The chairwoman of the governing board in Ferrelview, a village in Missouri, is leading an effort to oust the police chief after he investigated her son for statutory rape, according to The Kansas City Star. The woman, Theresa Wilson, claims there are other reasons to remove the chief, including budgetary concerns and the perception of his heavy-handedness throughout town.

The father of the 14-year-old victim in the rape case did not know Wilson was the mother of the accused man until he saw a flyer that warned of conflict of interest concerning Wilson. The Star writes:

The flyer showed photographs of Theresa Wilson’s son, Jeffrey Gabbard, being booked into jail, with the headline: “Is THIS why the Wilsons REALLY want to get rid of the police in Ferrelview?!?”

The father went to the next City Hall meeting Aug. 8 to speak of his concern and quickly found out just how raw the tensions are in his town over what has been a two-year fight over its police department and its chief.

Theresa Wilson tried calming the father’s fears as he started to speak.

“It’s unrelated,” she began, meaning to somehow explain that her desire to remove the chief has nothing to do with the night of Oct. 25, 2015, when the 14-year-old girl was reported missing. The next day, Chief Clayton found her inside another family’s home, and Gabbard was accused of rape.

Wilson hopes her son is innocent but said she doesn’t know what happened that night. Her son should “face the music” if he is guilty, she said.

Wilson’s efforts have been met with resistance from other board members. Phil Gilliam, a board member who is supporting the chief, said Wilson’s participation in a process to remove Clayton from duty “smacks of conflict of interest. … The way it looks, anyone outside looking in, is they’re railroading the police out of town. The perfect storm that’s spiraled into Ferrelview.”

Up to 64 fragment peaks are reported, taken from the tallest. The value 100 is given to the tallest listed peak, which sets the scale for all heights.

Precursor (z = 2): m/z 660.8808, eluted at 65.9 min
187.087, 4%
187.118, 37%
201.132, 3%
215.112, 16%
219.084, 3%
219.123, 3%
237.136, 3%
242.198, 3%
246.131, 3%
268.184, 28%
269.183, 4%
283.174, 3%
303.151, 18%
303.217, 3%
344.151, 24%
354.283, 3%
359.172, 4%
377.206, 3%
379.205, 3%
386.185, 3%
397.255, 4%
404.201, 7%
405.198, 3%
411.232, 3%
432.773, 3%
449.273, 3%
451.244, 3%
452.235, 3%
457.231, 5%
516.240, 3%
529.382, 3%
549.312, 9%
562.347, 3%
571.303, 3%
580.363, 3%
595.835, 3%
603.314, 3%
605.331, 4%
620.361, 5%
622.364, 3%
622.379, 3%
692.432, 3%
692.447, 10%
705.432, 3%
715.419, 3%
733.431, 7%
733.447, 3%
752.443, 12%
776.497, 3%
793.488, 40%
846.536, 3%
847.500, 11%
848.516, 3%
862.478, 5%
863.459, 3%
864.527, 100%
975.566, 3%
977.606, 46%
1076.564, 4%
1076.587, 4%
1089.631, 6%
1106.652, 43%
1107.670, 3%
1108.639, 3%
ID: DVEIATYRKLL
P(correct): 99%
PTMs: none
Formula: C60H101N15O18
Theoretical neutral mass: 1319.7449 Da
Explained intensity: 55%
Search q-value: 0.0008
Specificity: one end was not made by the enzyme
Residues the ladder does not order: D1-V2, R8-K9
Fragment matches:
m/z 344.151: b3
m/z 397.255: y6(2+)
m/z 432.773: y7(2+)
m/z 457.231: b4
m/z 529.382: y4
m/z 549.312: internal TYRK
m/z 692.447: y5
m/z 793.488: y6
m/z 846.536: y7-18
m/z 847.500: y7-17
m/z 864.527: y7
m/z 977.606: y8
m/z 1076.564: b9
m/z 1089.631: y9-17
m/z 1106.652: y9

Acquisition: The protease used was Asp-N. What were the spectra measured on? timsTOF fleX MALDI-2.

Some attendees at the board meeting sported “Team Clayton” shirts, and some locals say Clayton has been firm but fair and has helped reduce crime. However, Clayton faces complaints from at least 20 town members and has been under fire for most of the two years he has been police chief. He denies abuse-of-power allegations, claiming that he’s simply doing his job. “When you have to do what you’re supposed to do, nobody likes it,” he told NBC 41 Action News.

The rape victim’s father told the Star that Clayton had gone above and beyond the call of duty the night the 14-year-old went missing:

For some 12 hours, the father said, Clayton went in search of her, visiting homes, looking for particular cars. And when he found her, and the rape accusation was made, Clayton spent another six hours with the family at St. Luke’s North Hospital.

Months would pass, waiting for lab reports, DNA testing. A Platte County grand jury issued an indictment against Gabbard for second-degree statutory rape in August 2016. He was incarcerated for a probation violation on another charge later that fall and is now in the Platte County jail awaiting trial on the rape charge set for Oct. 16.

The town’s dispute with its police chief “is really alarming,” said the girl’s father, who thinks Clayton has been good for Ferrelview.

The board plans to meet again at 6 p.m. Thursday to continue its debate.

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